Ronald Reagan has become cool over the past few years, with the media giving him unusually fond treatment for his upcoming centennial. They have even started comparing Barack Obama to Reagan, as was the case with Time Magazine’s cover last month. Obama got into the act himself, penning an essay for USA Today that sung Reagan’s praises as an inspiration, for his leadership, and for his skill as a communicator. Byron York notes that Obama’s hosanna directly contradicts his best-selling book’s take on Reagan:
Obama’s view of Reagan today is far different from the discussion of Reagan in Obama’s 1995 autobiography Dreams From My Father. In that book, Obama says his strong feelings about the Republican president were part of the reason he decided to become a community organizer. “When classmates in college asked me just what it was that a community organizer did, I couldn’t answer them directly,” Obama wrote. “Instead, I’d pronounce on the need for change. Change in the White House, where Reagan and his minions were carrying on their dirty deeds…”
In another part of the book, Obama criticized Reagan for “verbal legerdemain.” By that, he was accusing Reagan of intentionally maintaining a gap between his sunny rhetoric and the actions of his administration. Now, President Obama praises Reagan’s “faith in the American promise.”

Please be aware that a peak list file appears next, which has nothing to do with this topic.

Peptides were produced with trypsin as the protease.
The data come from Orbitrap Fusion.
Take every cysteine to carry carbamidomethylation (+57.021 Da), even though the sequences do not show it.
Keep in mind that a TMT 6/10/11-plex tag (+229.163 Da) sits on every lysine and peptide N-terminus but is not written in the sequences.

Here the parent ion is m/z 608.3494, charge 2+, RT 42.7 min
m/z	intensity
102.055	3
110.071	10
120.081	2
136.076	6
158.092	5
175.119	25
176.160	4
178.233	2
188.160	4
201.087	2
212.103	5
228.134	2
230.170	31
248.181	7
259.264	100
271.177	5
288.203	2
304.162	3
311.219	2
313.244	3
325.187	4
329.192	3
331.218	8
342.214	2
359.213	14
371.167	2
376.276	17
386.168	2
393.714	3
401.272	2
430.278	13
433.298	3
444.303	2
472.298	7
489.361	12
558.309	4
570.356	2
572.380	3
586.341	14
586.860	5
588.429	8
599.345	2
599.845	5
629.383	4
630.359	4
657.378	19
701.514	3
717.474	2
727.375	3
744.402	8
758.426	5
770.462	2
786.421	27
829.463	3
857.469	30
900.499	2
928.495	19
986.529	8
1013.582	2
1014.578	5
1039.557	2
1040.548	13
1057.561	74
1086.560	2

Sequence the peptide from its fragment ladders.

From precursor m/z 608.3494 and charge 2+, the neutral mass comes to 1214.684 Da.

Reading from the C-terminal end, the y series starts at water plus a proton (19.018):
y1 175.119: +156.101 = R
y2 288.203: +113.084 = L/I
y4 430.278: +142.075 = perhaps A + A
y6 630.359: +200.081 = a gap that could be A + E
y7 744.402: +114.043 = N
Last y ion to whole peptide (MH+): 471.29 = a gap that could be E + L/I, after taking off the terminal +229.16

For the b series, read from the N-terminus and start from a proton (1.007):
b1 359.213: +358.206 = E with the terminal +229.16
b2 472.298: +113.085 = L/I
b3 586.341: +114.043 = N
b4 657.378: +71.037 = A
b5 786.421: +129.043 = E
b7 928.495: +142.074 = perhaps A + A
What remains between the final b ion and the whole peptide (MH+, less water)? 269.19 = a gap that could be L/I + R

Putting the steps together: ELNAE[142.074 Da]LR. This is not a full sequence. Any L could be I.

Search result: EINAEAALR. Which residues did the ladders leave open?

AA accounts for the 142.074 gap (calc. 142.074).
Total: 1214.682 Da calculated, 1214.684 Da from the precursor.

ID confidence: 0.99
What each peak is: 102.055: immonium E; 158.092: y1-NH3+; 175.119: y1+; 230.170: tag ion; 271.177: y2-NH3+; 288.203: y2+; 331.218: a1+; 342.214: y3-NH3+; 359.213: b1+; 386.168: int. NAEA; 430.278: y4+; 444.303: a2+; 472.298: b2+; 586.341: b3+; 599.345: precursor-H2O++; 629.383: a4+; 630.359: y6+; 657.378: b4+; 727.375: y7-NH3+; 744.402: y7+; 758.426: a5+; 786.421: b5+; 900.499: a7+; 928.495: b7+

Obama’s op-ed, published on the eve of the state of the union address and also in recognition of Reagan’s upcoming 100th birthday, is written with today’s politics in mind. Without specifically mentioning the new Republican majority in the House and strengthened GOP contingent in the Senate, the president urges today’s politicians to remember Reagan’s ability to compromise and forgo angry words. What Obama doesn’t mention is he once had some angry words for Reagan himself.
What Obama doesn’t mention is that all of this Reagan posturing is just that — posturing. Obama needs to be seen as a centrist with appeal to independents, so he writes something nice about Reagan and hopes no one compares notes between the essay and his book. But the hypocrisy isn’t limited to that disconnect, either. Obama routinely rails about the policies that Reagan pushed forward, such as deregulation, supply-side economics, and missile defense, just to name a few. Those were key elements of Reagan’s “leadership in the world,” and Reagan’s genius went far beyond “his gift for communicating his vision” of “morning in America.” Reagan actually delivered on that renewal, for which a callow and shallow Barack Obama would later castigate Reagan and his “minions.”
Suddenly, it’s Minionville in Obama’s America.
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